No time for those pesky varmints
August 28, 2014
link Audra Brown
Plowing, planting, branding, weaning, harvesting, herding. Agriculture keeps you plenty busy, but you might not believe how much time is spent on pest control.
Fact is, there's never enough time for this particular duty. It's almost as never-ending as building fence.
On the lower end of the size-spectrum and the upper end of the priority list, are the bugs. Insects and worms, larval and mature; bite-sized varmints are responsible for many a lost crop.
One uncontrolled hatch of army worms can turn a fine, green, growing wheat field into a dead, worthless patch of dirt. And the only thing that will do a thing about it is a timely application of pesticide.
But there are other, bigger, not so easy to handle pests that plague us. I tend to call 'em varmints.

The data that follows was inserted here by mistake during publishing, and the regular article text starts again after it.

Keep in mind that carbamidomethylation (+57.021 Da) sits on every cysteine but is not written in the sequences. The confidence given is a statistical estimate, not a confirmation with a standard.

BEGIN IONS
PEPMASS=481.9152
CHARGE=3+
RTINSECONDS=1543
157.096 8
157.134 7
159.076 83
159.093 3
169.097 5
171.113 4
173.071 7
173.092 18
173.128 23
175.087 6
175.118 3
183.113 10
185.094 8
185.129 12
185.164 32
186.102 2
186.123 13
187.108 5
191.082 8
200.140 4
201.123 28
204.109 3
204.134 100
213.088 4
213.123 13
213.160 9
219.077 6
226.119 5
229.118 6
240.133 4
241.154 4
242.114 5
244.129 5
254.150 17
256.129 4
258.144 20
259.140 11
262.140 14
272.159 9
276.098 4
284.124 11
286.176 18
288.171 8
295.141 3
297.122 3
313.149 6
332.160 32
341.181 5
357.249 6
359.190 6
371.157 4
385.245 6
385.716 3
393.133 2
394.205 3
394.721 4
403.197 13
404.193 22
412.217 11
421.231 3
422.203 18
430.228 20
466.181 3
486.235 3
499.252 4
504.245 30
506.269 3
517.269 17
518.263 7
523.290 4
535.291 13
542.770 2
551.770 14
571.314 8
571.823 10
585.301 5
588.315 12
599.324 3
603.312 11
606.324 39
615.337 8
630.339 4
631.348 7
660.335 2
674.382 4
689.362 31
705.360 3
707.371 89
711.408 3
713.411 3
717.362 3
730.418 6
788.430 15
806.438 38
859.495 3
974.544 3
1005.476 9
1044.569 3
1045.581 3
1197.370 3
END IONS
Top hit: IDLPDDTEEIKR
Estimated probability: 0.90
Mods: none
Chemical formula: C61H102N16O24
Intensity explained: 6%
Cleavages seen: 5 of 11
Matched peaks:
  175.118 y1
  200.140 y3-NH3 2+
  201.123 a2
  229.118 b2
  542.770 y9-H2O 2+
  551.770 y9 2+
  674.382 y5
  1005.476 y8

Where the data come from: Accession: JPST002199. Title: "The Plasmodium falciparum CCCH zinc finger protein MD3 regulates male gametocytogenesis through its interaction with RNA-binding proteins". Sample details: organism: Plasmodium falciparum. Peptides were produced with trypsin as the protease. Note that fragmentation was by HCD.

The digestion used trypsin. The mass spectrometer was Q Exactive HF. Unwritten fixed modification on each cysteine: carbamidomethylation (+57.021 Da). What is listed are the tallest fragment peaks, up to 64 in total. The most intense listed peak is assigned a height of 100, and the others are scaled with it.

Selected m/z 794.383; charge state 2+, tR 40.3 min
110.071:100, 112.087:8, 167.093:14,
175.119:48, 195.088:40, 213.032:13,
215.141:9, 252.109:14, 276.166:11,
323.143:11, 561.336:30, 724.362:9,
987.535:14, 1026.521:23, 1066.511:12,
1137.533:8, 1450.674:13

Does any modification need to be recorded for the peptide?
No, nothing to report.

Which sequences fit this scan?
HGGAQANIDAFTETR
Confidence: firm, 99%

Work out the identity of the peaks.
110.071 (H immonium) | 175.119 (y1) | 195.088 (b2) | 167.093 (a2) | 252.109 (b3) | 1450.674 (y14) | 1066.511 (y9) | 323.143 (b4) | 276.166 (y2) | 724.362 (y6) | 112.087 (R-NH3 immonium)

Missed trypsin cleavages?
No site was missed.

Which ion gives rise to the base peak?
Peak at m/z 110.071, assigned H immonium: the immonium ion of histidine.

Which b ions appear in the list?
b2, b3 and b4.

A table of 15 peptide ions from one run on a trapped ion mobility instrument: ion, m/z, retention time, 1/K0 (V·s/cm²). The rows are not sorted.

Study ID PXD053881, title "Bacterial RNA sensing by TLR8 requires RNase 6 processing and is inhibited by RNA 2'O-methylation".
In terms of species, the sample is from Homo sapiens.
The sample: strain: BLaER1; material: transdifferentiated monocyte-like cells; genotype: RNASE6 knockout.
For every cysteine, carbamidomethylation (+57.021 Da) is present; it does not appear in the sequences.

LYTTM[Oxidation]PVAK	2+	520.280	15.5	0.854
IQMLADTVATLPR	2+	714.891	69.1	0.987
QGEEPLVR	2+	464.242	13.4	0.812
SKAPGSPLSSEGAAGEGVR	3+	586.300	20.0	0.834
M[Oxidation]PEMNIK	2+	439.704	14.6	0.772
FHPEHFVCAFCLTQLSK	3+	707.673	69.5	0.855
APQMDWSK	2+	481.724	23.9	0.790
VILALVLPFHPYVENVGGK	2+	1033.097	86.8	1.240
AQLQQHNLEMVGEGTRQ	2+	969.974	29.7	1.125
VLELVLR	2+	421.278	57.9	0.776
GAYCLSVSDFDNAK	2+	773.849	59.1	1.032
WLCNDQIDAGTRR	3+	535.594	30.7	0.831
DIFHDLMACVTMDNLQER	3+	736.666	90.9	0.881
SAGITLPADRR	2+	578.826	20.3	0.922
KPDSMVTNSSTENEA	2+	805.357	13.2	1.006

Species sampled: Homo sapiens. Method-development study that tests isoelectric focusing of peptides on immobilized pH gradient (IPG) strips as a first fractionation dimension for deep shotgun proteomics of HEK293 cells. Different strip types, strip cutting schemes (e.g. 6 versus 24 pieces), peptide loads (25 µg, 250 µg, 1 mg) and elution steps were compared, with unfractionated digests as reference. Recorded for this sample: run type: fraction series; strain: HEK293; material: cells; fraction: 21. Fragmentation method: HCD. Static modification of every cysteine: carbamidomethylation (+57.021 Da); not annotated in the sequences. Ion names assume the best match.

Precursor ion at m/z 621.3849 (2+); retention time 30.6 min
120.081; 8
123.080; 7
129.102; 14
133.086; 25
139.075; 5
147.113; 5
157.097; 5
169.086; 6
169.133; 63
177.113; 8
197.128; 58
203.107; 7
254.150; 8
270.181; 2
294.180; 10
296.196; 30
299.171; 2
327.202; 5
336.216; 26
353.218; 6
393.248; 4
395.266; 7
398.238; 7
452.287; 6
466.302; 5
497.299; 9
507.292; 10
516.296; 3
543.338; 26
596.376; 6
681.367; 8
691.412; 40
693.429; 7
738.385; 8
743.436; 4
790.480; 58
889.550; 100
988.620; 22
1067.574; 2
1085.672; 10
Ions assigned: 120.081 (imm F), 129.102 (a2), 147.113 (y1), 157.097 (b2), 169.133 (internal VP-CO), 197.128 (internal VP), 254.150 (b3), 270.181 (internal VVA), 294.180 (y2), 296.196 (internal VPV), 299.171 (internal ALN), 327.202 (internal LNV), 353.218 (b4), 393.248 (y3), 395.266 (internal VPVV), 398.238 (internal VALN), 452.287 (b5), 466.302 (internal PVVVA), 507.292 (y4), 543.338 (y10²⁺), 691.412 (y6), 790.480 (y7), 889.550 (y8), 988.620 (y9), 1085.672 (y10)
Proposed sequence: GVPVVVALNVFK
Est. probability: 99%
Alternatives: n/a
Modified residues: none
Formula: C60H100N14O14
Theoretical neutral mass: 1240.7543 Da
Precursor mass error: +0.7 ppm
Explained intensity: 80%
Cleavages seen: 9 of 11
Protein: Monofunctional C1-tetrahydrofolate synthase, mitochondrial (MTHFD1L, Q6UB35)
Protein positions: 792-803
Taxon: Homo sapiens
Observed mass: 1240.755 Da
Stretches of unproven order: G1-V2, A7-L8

Now, there is some confusion as to the terminology of what constitutes a varmint as opposed to say, a critter. In my lexicon, a varmint is any sort of critter that consistently causes harm to crops or livestock.
Examples of varmints include: coyotes, rattlesnakes, mountain lions, prairie dogs, feral swine, certain avian species, and anything else that might do damage (porcupines will have to get their own write-up, not enough time today.)
Predators like coyotes and lions will kill cattle if you let 'em and one dead calf is like somebody eating a month of paychecks. Rattlers are the same, if deadly in a different manner.
Prairie dogs are little evil lawnmowers that cut down any vegetation for several yards around each hole until there is nothing left alive. They kill grass, crops, everything around them. They can turn a field or a pasture into useless dirt almost as fast as a wildfire — but at least with a fire, it'll grow back.
Feral swine are not always a problem in these parts, but when they get a foothold, they are a terrible pest. They are not only dangerous to people and animals, they will root around and dig up crops.
There are other varmints around and the one thing they have in common is that getting rid of one makes us and our food safer.
Audra Brown knows one when she sees one. Contact her at: